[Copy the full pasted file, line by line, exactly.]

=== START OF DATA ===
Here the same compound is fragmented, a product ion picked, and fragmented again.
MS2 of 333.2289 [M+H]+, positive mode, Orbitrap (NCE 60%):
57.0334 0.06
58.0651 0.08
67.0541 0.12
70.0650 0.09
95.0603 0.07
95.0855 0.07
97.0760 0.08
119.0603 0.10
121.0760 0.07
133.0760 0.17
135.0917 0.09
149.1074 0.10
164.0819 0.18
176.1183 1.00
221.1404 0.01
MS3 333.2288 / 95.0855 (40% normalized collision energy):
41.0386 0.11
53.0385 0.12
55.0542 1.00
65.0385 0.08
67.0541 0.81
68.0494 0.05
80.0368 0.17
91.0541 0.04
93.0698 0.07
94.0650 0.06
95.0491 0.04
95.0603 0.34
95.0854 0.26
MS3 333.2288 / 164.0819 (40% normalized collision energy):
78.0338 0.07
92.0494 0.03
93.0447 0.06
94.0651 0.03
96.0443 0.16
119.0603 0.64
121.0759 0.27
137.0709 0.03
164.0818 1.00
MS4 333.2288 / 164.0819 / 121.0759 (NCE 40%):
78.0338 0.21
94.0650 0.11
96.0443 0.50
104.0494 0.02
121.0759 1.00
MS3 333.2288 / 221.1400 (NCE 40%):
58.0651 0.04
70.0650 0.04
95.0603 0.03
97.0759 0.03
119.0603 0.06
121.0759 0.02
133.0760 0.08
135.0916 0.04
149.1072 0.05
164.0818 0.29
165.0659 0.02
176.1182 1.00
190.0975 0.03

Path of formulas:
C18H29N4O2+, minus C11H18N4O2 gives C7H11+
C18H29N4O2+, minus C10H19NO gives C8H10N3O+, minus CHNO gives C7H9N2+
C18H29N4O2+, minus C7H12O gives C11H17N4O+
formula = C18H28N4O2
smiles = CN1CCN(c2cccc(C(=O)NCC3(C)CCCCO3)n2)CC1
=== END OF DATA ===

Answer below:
Here the same compound is fragmented, a product ion picked, and fragmented again.
MS2 of 333.2289 [M+H]+, positive mode, Orbitrap (NCE 60%):
57.0334 0.06
58.0651 0.08
67.0541 0.12
70.0650 0.09
95.0603 0.07
95.0855 0.07
97.0760 0.08
119.0603 0.10
121.0760 0.07
133.0760 0.17
135.0917 0.09
149.1074 0.10
164.0819 0.18
176.1183 1.00
221.1404 0.01
MS3 333.2288 / 95.0855 (40% normalized collision energy):
41.0386 0.11
53.0385 0.12
55.0542 1.00
65.0385 0.08
67.0541 0.81
68.0494 0.05
80.0368 0.17
91.0541 0.04
93.0698 0.07
94.0650 0.06
95.0491 0.04
95.0603 0.34
95.0854 0.26
MS3 333.2288 / 164.0819 (40% normalized collision energy):
78.0338 0.07
92.0494 0.03
93.0447 0.06
94.0651 0.03
96.0443 0.16
119.0603 0.64
121.0759 0.27
137.0709 0.03
164.0818 1.00
MS4 333.2288 / 164.0819 / 121.0759 (NCE 40%):
78.0338 0.21
94.0650 0.11
96.0443 0.50
104.0494 0.02
121.0759 1.00
MS3 333.2288 / 221.1400 (NCE 40%):
58.0651 0.04
70.0650 0.04
95.0603 0.03
97.0759 0.03
119.0603 0.06
121.0759 0.02
133.0760 0.08
135.0916 0.04
149.1072 0.05
164.0818 0.29
165.0659 0.02
176.1182 1.00
190.0975 0.03

Path of formulas:
C18H29N4O2+, minus C11H18N4O2 gives C7H11+
C18H29N4O2+, minus C10H19NO gives C8H10N3O+, minus CHNO gives C7H9N2+
C18H29N4O2+, minus C7H12O gives C11H17N4O+
formula = C18H28N4O2
smiles = CN1CCN(c2cccc(C(=O)NCC3(C)CCCCO3)n2)CC1